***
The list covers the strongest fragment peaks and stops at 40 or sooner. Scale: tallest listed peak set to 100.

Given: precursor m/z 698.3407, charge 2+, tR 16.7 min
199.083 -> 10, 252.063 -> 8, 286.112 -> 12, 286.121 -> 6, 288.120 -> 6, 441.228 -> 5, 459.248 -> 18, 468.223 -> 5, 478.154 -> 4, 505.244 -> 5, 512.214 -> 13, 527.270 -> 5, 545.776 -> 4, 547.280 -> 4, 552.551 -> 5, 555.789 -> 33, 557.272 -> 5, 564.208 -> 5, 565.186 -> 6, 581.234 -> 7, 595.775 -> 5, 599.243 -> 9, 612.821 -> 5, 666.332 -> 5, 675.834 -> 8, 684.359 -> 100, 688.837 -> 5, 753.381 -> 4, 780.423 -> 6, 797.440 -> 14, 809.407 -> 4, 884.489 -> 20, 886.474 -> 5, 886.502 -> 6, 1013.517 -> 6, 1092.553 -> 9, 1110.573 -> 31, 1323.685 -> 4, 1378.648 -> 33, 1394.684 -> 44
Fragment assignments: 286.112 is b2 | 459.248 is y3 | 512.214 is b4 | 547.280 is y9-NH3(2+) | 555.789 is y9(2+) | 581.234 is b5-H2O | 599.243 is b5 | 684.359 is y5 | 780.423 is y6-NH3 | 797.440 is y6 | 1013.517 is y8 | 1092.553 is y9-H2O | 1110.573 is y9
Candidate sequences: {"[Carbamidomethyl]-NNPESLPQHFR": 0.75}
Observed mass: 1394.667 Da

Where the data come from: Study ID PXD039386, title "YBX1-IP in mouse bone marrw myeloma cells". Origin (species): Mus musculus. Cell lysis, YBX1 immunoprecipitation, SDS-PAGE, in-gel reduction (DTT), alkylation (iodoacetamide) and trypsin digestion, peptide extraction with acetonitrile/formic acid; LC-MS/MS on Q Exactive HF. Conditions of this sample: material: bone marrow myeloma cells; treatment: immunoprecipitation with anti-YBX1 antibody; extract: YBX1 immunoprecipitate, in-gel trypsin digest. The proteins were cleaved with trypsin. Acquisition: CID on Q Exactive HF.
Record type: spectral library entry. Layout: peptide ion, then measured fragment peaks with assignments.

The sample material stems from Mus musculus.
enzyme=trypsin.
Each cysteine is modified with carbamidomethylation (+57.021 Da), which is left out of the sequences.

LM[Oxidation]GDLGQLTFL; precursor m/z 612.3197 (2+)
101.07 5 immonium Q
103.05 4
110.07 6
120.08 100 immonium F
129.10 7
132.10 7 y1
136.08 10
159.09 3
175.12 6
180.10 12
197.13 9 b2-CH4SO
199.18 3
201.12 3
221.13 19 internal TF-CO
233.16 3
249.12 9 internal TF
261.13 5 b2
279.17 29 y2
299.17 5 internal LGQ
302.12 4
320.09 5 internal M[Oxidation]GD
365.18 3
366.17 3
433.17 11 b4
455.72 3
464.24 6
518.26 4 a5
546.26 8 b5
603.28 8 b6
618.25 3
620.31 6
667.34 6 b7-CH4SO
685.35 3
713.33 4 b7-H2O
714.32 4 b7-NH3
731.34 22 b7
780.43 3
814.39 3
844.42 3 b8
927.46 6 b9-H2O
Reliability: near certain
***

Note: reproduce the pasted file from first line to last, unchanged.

The list covers the strongest fragment peaks and stops at 40 or sooner. Scale: tallest listed peak set to 100.

Given: precursor m/z 698.3407, charge 2+, tR 16.7 min
199.083 -> 10, 252.063 -> 8, 286.112 -> 12, 286.121 -> 6, 288.120 -> 6, 441.228 -> 5, 459.248 -> 18, 468.223 -> 5, 478.154 -> 4, 505.244 -> 5, 512.214 -> 13, 527.270 -> 5, 545.776 -> 4, 547.280 -> 4, 552.551 -> 5, 555.789 -> 33, 557.272 -> 5, 564.208 -> 5, 565.186 -> 6, 581.234 -> 7, 595.775 -> 5, 599.243 -> 9, 612.821 -> 5, 666.332 -> 5, 675.834 -> 8, 684.359 -> 100, 688.837 -> 5, 753.381 -> 4, 780.423 -> 6, 797.440 -> 14, 809.407 -> 4, 884.489 -> 20, 886.474 -> 5, 886.502 -> 6, 1013.517 -> 6, 1092.553 -> 9, 1110.573 -> 31, 1323.685 -> 4, 1378.648 -> 33, 1394.684 -> 44
Fragment assignments: 286.112 is b2 | 459.248 is y3 | 512.214 is b4 | 547.280 is y9-NH3(2+) | 555.789 is y9(2+) | 581.234 is b5-H2O | 599.243 is b5 | 684.359 is y5 | 780.423 is y6-NH3 | 797.440 is y6 | 1013.517 is y8 | 1092.553 is y9-H2O | 1110.573 is y9
Candidate sequences: {"[Carbamidomethyl]-NNPESLPQHFR": 0.75}
Observed mass: 1394.667 Da

Where the data come from: Study ID PXD039386, title "YBX1-IP in mouse bone marrw myeloma cells". Origin (species): Mus musculus. Cell lysis, YBX1 immunoprecipitation, SDS-PAGE, in-gel reduction (DTT), alkylation (iodoacetamide) and trypsin digestion, peptide extraction with acetonitrile/formic acid; LC-MS/MS on Q Exactive HF. Conditions of this sample: material: bone marrow myeloma cells; treatment: immunoprecipitation with anti-YBX1 antibody; extract: YBX1 immunoprecipitate, in-gel trypsin digest. The proteins were cleaved with trypsin. Acquisition: CID on Q Exactive HF.
Record type: spectral library entry. Layout: peptide ion, then measured fragment peaks with assignments.

The sample material stems from Mus musculus.
enzyme=trypsin.
Each cysteine is modified with carbamidomethylation (+57.021 Da), which is left out of the sequences.

LM[Oxidation]GDLGQLTFL; precursor m/z 612.3197 (2+)
101.07 5 immonium Q
103.05 4
110.07 6
120.08 100 immonium F
129.10 7
132.10 7 y1
136.08 10
159.09 3
175.12 6
180.10 12
197.13 9 b2-CH4SO
199.18 3
201.12 3
221.13 19 internal TF-CO
233.16 3
249.12 9 internal TF
261.13 5 b2
279.17 29 y2
299.17 5 internal LGQ
302.12 4
320.09 5 internal M[Oxidation]GD
365.18 3
366.17 3
433.17 11 b4
455.72 3
464.24 6
518.26 4 a5
546.26 8 b5
603.28 8 b6
618.25 3
620.31 6
667.34 6 b7-CH4SO
685.35 3
713.33 4 b7-H2O
714.32 4 b7-NH3
731.34 22 b7
780.43 3
814.39 3
844.42 3 b8
927.46 6 b9-H2O
Reliability: near certain